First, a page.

One of the most important components of stress management and a busy schedule is prioritizing.
A lot of the anxious, perfectionist teens and college students I work with feel overwhelmed by the amount of things to get done during the busy school year.
Rather than letting all of those tasks feel insurmountable, you can break down what needs to be done and when. Figure out the steps needed to reach your goal, and keep those steps really specific and time-sensitive (such as, "I need to research 10 articles for this upcoming history paper by Tuesday," vs. just "I need to start work on my history paper.")
Productivity is crucial, but so is restorative time.
It's also important for teens and college students to build in lots of self-regulation and coping time. So, schedule it in.
Along with breaking down homework into manageable, tasks, add 5 or 10 minutes of a guided meditation, walk outside, or listening to calm music.
Practice calm thoughts and calm actions.
If you're interested in yoga, try going to classes once or twice a week. Regular relaxation skills help manage stress overall, which is why it is so important to be proactive about stress management rather than just waiting to use a skill when you're already totally stressed out.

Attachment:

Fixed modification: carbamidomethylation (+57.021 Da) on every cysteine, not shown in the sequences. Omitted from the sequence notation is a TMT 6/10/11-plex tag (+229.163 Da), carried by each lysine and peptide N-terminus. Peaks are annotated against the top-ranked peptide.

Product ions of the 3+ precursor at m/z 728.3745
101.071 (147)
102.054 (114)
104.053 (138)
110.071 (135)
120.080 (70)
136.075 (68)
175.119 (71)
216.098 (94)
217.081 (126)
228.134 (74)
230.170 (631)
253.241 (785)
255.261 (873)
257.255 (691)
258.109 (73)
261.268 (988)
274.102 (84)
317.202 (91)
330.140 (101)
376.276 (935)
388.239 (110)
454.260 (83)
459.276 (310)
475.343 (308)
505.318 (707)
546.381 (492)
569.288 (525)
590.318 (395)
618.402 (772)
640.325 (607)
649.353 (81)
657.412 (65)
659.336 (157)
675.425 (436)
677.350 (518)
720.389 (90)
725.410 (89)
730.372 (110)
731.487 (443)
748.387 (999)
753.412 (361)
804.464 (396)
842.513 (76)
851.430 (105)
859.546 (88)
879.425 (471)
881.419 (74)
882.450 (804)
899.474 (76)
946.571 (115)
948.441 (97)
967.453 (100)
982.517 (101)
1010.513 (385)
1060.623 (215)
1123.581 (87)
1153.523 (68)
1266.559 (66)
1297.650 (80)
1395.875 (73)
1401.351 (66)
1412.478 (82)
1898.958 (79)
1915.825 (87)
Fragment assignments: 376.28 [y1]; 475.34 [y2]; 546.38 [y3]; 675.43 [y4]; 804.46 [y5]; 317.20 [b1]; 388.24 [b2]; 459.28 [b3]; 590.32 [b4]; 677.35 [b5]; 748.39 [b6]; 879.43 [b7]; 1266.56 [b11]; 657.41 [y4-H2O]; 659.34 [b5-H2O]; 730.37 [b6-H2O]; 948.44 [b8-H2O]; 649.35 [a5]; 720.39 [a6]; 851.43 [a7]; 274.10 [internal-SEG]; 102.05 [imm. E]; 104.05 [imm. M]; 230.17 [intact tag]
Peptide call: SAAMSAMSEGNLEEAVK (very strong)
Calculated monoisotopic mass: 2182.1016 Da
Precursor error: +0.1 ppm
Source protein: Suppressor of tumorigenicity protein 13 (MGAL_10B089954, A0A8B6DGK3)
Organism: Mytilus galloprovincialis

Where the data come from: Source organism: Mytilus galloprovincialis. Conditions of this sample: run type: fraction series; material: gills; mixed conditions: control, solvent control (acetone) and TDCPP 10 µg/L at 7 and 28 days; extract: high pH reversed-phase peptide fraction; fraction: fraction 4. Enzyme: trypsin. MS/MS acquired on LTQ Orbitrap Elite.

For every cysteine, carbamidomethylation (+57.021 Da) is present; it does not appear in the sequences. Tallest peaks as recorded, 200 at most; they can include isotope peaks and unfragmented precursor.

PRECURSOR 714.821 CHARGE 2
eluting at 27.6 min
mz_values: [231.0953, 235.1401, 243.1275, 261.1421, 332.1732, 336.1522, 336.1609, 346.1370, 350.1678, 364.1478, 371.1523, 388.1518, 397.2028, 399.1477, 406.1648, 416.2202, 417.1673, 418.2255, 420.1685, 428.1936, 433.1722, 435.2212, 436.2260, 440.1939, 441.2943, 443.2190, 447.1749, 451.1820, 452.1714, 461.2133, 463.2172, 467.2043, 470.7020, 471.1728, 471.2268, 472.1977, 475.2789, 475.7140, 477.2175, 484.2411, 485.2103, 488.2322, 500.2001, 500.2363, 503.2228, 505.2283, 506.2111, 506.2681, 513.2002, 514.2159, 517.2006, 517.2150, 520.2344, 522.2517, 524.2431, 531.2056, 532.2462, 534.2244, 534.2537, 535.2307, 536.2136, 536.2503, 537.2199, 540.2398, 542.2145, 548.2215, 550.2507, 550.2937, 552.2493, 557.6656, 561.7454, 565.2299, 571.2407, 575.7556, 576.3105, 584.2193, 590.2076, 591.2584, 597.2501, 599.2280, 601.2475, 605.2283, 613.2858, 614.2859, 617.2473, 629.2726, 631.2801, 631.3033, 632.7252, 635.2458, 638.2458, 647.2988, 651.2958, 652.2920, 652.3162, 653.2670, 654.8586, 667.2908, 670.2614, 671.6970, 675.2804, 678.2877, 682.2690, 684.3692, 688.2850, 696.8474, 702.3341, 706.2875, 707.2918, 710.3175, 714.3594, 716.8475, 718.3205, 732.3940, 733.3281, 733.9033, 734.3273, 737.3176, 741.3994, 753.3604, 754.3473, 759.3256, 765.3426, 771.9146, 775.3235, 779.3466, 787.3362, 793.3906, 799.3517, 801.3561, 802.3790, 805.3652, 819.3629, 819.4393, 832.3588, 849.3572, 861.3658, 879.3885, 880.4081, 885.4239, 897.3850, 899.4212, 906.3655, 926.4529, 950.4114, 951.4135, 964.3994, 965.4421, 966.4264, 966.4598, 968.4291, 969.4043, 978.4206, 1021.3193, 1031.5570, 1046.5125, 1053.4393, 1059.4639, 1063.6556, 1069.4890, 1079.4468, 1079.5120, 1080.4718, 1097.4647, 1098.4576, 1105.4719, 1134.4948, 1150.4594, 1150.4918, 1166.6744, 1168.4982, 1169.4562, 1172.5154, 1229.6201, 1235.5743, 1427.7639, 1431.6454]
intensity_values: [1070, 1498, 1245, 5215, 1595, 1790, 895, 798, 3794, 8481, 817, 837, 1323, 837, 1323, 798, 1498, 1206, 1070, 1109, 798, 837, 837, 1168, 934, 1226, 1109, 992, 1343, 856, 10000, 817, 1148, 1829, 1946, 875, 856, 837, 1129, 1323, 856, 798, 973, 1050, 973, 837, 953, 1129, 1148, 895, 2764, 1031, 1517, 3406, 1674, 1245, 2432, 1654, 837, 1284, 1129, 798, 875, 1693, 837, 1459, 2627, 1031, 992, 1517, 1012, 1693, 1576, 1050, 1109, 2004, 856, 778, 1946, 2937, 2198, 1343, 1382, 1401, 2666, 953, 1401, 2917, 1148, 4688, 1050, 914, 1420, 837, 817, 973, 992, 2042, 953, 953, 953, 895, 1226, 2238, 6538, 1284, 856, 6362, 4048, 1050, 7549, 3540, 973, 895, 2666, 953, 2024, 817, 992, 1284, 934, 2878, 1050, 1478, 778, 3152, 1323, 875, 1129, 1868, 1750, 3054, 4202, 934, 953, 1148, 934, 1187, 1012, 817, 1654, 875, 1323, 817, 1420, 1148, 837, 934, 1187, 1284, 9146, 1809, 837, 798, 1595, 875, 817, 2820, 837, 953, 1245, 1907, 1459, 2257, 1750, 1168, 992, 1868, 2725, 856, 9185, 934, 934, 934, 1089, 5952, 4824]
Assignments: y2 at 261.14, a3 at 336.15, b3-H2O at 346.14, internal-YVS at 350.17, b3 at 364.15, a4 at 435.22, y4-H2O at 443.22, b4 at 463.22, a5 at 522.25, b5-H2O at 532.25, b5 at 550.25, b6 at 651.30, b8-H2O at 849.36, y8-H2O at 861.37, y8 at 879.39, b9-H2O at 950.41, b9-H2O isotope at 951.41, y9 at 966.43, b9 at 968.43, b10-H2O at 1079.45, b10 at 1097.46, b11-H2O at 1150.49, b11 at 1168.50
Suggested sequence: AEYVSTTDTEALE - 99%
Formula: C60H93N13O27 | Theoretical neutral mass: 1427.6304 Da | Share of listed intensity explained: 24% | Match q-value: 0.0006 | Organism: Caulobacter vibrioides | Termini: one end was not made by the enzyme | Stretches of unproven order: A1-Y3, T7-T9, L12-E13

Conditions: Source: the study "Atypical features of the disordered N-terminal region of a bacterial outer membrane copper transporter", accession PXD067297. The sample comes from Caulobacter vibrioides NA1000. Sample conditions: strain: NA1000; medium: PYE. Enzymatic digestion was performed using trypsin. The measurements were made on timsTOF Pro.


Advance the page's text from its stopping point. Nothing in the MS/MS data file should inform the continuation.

Remember that midterms are temporary, so rather than letting yourself get all the way overwhelmed, try and take a step back for perspective. Recognize any anxiety spirals (ie missing 5 points probably isn’t going to lead to you flunking out of college) and figure out if there’s anything else you can say that feels more helpful.
And if you’re totally overwhelmed, and feeling totally anxious, talk with an anxiety specialist. Sometimes just hearing about your anxiety out loud helps it feel less overwhelming.
Kelsey Torgerson, MSW, LCSW is a top-rated anxiety specialist in St. Louis, working with kids, teens and college students to help them manage their overwhelming thoughts, feelings, and behaviors. She works in Clayton with students throughout Creve Couer, Town and Country, Ladue, University City, Midtown, and Webster Groves. You can reach her through her brand new contact page - and if you’re a college student who gets a little anxious about reaching out, she’s happy to first talk with a parent instead.